Subject: East Timor Foreign Policy in Focus Brief 

FOREIGN POLICY IN FOCUS http://www.foreignpolicy-infocus.org/index.html

New FPIF Release: EAST TIMOR By Lynn Fredriksson

(Editor's Note: This policy brief is part of the FPIF Self-Determination project, that examines self-determination conflicts around the world) To learn more: http://www.foreignpolicy-infocus.org/selfdetermination/index.html


EAST TIMOR STILL REQUIRES U.S. ASSISTANCE http://www.foreignpolicy-infocus.org/briefs/vol5/v5n43timor.html

In the slaughter that followed East Timor's August 1999 plebiscite for independence, the U.S. and the rest of the world stood by for too long as the desperately poor country of 800,000 was nearly destroyed. According to Lynn Fredriksson writing in a just-released Foreign Policy In Focus brief, East Timor, the Indonesian military "and various militias killed over 1,500 people, razed 70 percent of East Timor's infrastructure, and displaced two-thirds of its population." http://www.foreignpolicy-infocus.org/briefs/vol5/v5n43timor.html

For more than 20 years the United States supported the Indonesian government's illegal occupation of East Timor, despite knowledge of Indonesia's brutal human rights record there. In early 1999, following the fall of the Suharto dictatorship, the Clinton administration's policy changed to support for independence for the East Timorese. But, says Fredriksson, coordinator of the Indonesia Human Rights Network, "The U.S. has declined to provide full support for an international human rights tribunal that would examine the abuses and killings (in East Timor)."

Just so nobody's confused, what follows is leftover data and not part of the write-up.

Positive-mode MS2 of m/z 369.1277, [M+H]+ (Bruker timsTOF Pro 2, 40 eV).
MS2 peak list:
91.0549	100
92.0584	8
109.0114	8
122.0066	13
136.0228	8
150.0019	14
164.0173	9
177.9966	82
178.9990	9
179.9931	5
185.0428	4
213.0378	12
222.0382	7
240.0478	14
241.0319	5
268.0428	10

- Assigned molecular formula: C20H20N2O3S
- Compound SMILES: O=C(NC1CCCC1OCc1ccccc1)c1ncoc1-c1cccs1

Moreover, Congress has been explicit about closing the military pipeline to Indonesia, but the Pentagon, perhaps reluctant to write off its 20 year, $1 billion military investment, "has persisted in advocating military assistance to Indonesia, even when this has meant exploiting loopholes in legislation enacted to end military aid," writes Fredriksson.

The United States was not alone in ignoring the vast human rights tragedy in East Timor. Even today, says Fredriksson, "the U.S. and other donor nations have been unwilling to use significant political and economic influence to further reconciliation and justice in East Timor." However the U.S. can still help bring peace and security to East Timor if it: 

  • withholds all military assistance until justice is done; 
  • promotes Indonesian judicial reform and the creation of an international tribunal; and 
  • channels sufficient aid to East Timor.

To Contact the author visit: East Timor Action Network/U.S. Website: http://www.etan.org/contact.htm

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